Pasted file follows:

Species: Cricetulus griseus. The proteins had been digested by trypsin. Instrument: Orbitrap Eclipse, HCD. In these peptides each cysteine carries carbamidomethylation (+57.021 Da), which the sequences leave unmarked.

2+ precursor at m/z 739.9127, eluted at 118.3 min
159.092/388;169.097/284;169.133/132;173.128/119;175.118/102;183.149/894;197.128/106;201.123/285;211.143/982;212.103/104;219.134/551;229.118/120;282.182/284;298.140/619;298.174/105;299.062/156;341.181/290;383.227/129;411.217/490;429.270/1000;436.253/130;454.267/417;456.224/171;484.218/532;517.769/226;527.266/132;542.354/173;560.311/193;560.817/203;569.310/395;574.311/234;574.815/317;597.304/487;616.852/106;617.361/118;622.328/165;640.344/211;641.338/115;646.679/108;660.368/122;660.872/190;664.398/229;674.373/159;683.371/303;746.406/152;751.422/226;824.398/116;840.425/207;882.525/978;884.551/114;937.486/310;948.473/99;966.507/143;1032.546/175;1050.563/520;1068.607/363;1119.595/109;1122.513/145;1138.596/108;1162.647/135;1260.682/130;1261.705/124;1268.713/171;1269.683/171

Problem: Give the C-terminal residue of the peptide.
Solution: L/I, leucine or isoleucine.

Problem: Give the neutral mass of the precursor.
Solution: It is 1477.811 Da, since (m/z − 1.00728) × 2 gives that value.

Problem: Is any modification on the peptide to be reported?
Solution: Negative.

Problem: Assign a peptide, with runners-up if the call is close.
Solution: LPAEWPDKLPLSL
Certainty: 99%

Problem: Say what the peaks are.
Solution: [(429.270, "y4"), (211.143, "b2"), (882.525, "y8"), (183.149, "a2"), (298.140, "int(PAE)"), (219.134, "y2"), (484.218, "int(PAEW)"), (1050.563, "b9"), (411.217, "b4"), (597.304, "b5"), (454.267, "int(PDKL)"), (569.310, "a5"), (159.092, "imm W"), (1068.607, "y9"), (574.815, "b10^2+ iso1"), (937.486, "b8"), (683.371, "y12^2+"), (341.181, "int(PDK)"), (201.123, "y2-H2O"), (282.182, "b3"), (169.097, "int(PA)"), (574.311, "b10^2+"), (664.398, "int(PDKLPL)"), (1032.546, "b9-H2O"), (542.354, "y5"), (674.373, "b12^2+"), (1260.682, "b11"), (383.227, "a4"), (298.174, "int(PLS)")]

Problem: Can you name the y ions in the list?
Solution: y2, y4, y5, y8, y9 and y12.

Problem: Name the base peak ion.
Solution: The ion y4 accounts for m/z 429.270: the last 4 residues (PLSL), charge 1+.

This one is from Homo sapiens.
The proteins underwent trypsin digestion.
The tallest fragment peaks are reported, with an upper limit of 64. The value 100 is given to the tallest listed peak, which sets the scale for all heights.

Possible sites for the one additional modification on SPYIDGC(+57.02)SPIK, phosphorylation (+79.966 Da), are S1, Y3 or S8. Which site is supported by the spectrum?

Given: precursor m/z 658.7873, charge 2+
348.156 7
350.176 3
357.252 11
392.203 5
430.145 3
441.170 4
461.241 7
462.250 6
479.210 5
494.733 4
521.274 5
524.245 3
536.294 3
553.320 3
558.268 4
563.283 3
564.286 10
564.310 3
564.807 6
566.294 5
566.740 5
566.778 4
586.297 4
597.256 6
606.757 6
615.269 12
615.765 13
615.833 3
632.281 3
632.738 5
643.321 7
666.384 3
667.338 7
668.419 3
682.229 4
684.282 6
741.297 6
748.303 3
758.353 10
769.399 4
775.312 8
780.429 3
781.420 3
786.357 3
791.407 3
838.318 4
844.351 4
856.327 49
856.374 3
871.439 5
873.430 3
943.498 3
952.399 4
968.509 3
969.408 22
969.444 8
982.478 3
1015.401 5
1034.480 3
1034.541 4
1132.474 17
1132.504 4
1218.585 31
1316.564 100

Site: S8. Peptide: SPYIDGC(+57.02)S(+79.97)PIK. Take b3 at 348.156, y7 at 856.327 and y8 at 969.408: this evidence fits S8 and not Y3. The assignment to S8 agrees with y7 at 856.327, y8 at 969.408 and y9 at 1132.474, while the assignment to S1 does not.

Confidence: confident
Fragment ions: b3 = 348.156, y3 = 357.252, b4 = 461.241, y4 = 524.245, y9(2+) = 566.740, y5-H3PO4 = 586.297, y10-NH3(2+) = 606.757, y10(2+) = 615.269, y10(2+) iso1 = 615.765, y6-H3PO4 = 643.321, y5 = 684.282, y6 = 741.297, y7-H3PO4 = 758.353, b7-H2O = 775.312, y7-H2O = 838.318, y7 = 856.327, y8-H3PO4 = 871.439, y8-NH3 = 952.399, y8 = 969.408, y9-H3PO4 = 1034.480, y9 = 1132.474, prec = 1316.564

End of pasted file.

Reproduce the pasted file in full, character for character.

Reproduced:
Species: Cricetulus griseus. The proteins had been digested by trypsin. Instrument: Orbitrap Eclipse, HCD. In these peptides each cysteine carries carbamidomethylation (+57.021 Da), which the sequences leave unmarked.

2+ precursor at m/z 739.9127, eluted at 118.3 min
159.092/388;169.097/284;169.133/132;173.128/119;175.118/102;183.149/894;197.128/106;201.123/285;211.143/982;212.103/104;219.134/551;229.118/120;282.182/284;298.140/619;298.174/105;299.062/156;341.181/290;383.227/129;411.217/490;429.270/1000;436.253/130;454.267/417;456.224/171;484.218/532;517.769/226;527.266/132;542.354/173;560.311/193;560.817/203;569.310/395;574.311/234;574.815/317;597.304/487;616.852/106;617.361/118;622.328/165;640.344/211;641.338/115;646.679/108;660.368/122;660.872/190;664.398/229;674.373/159;683.371/303;746.406/152;751.422/226;824.398/116;840.425/207;882.525/978;884.551/114;937.486/310;948.473/99;966.507/143;1032.546/175;1050.563/520;1068.607/363;1119.595/109;1122.513/145;1138.596/108;1162.647/135;1260.682/130;1261.705/124;1268.713/171;1269.683/171

Problem: Give the C-terminal residue of the peptide.
Solution: L/I, leucine or isoleucine.

Problem: Give the neutral mass of the precursor.
Solution: It is 1477.811 Da, since (m/z − 1.00728) × 2 gives that value.

Problem: Is any modification on the peptide to be reported?
Solution: Negative.

Problem: Assign a peptide, with runners-up if the call is close.
Solution: LPAEWPDKLPLSL
Certainty: 99%

Problem: Say what the peaks are.
Solution: [(429.270, "y4"), (211.143, "b2"), (882.525, "y8"), (183.149, "a2"), (298.140, "int(PAE)"), (219.134, "y2"), (484.218, "int(PAEW)"), (1050.563, "b9"), (411.217, "b4"), (597.304, "b5"), (454.267, "int(PDKL)"), (569.310, "a5"), (159.092, "imm W"), (1068.607, "y9"), (574.815, "b10^2+ iso1"), (937.486, "b8"), (683.371, "y12^2+"), (341.181, "int(PDK)"), (201.123, "y2-H2O"), (282.182, "b3"), (169.097, "int(PA)"), (574.311, "b10^2+"), (664.398, "int(PDKLPL)"), (1032.546, "b9-H2O"), (542.354, "y5"), (674.373, "b12^2+"), (1260.682, "b11"), (383.227, "a4"), (298.174, "int(PLS)")]

Problem: Can you name the y ions in the list?
Solution: y2, y4, y5, y8, y9 and y12.

Problem: Name the base peak ion.
Solution: The ion y4 accounts for m/z 429.270: the last 4 residues (PLSL), charge 1+.

This one is from Homo sapiens.
The proteins underwent trypsin digestion.
The tallest fragment peaks are reported, with an upper limit of 64. The value 100 is given to the tallest listed peak, which sets the scale for all heights.

Possible sites for the one additional modification on SPYIDGC(+57.02)SPIK, phosphorylation (+79.966 Da), are S1, Y3 or S8. Which site is supported by the spectrum?

Given: precursor m/z 658.7873, charge 2+
348.156 7
350.176 3
357.252 11
392.203 5
430.145 3
441.170 4
461.241 7
462.250 6
479.210 5
494.733 4
521.274 5
524.245 3
536.294 3
553.320 3
558.268 4
563.283 3
564.286 10
564.310 3
564.807 6
566.294 5
566.740 5
566.778 4
586.297 4
597.256 6
606.757 6
615.269 12
615.765 13
615.833 3
632.281 3
632.738 5
643.321 7
666.384 3
667.338 7
668.419 3
682.229 4
684.282 6
741.297 6
748.303 3
758.353 10
769.399 4
775.312 8
780.429 3
781.420 3
786.357 3
791.407 3
838.318 4
844.351 4
856.327 49
856.374 3
871.439 5
873.430 3
943.498 3
952.399 4
968.509 3
969.408 22
969.444 8
982.478 3
1015.401 5
1034.480 3
1034.541 4
1132.474 17
1132.504 4
1218.585 31
1316.564 100

Site: S8. Peptide: SPYIDGC(+57.02)S(+79.97)PIK. Take b3 at 348.156, y7 at 856.327 and y8 at 969.408: this evidence fits S8 and not Y3. The assignment to S8 agrees with y7 at 856.327, y8 at 969.408 and y9 at 1132.474, while the assignment to S1 does not.

Confidence: confident
Fragment ions: b3 = 348.156, y3 = 357.252, b4 = 461.241, y4 = 524.245, y9(2+) = 566.740, y5-H3PO4 = 586.297, y10-NH3(2+) = 606.757, y10(2+) = 615.269, y10(2+) iso1 = 615.765, y6-H3PO4 = 643.321, y5 = 684.282, y6 = 741.297, y7-H3PO4 = 758.353, b7-H2O = 775.312, y7-H2O = 838.318, y7 = 856.327, y8-H3PO4 = 871.439, y8-NH3 = 952.399, y8 = 969.408, y9-H3PO4 = 1034.480, y9 = 1132.474, prec = 1316.564